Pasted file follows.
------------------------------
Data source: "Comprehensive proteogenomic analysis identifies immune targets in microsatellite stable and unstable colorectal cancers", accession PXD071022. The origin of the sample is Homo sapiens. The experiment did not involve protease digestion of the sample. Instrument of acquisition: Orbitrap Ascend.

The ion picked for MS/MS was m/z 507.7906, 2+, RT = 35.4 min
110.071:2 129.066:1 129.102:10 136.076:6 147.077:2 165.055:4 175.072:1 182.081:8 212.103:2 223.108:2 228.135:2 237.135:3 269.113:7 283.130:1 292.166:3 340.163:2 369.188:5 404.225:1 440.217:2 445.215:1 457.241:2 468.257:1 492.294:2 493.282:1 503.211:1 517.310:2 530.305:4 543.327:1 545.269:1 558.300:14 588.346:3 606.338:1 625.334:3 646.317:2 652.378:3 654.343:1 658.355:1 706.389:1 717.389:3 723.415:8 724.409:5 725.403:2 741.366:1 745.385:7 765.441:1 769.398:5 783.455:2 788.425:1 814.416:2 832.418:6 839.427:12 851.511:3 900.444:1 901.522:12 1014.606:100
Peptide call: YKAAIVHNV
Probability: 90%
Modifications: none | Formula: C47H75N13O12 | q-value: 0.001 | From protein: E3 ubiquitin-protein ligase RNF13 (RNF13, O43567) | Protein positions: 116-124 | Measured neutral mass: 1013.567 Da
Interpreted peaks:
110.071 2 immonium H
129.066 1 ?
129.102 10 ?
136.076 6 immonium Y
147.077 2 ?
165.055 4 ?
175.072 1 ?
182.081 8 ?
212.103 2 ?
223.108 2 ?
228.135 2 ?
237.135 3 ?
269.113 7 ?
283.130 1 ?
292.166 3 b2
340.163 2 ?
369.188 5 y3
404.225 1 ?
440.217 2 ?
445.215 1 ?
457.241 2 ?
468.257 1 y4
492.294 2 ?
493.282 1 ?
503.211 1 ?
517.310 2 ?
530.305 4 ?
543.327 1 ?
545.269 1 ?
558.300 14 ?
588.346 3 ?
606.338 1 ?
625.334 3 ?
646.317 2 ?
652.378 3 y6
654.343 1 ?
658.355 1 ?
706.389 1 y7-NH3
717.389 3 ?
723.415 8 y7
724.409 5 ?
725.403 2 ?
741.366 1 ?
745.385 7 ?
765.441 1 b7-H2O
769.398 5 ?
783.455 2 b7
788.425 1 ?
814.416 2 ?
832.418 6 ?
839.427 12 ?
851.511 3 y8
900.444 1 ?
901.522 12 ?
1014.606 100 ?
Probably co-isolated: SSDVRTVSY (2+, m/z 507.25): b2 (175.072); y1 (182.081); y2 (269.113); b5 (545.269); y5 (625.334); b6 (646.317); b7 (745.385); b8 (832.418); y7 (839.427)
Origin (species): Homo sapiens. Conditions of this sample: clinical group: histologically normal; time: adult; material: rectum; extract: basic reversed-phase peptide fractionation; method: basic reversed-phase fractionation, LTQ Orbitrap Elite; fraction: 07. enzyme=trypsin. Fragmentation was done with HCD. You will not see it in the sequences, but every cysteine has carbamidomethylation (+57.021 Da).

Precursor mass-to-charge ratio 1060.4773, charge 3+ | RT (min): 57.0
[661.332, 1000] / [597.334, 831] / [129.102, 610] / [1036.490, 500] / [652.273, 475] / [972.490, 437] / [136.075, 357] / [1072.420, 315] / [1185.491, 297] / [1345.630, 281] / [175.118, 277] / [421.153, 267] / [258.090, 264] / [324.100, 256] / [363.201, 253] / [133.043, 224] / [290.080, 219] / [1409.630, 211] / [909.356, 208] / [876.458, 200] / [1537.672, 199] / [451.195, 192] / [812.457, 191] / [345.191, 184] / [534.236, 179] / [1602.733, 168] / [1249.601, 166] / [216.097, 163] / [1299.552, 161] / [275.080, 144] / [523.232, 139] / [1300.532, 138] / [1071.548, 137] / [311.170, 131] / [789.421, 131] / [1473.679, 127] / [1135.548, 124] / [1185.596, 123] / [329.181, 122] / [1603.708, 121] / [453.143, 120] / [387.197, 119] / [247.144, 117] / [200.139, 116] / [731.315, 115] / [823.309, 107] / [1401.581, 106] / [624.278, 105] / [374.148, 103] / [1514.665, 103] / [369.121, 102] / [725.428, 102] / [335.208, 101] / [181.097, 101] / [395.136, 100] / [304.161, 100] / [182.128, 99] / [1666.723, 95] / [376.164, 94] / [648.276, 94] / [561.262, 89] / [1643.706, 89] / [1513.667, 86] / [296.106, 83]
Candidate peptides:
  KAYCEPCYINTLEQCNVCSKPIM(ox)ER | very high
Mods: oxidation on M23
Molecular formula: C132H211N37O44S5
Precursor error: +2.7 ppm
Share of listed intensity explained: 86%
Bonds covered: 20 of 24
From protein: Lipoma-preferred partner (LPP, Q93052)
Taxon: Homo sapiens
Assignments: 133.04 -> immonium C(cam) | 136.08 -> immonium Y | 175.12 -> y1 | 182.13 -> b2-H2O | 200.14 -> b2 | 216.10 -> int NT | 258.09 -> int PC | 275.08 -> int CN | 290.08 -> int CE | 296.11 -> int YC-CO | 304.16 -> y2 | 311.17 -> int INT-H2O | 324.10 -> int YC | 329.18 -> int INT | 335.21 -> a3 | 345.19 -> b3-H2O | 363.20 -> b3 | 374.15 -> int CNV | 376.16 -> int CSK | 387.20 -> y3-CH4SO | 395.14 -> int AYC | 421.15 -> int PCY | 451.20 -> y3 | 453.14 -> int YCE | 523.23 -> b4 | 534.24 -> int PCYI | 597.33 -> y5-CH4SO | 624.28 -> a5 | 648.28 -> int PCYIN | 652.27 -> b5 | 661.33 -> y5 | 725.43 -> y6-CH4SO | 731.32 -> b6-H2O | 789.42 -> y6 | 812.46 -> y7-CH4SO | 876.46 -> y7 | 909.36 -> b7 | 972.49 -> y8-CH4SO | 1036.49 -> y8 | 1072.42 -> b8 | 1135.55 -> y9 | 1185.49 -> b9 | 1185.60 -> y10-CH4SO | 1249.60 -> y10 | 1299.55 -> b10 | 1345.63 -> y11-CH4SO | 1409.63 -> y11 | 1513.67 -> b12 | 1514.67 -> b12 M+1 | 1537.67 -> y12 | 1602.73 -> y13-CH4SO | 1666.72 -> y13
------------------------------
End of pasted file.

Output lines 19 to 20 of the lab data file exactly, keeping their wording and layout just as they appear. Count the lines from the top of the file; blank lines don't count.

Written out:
237.135 3 ?
269.113 7 ?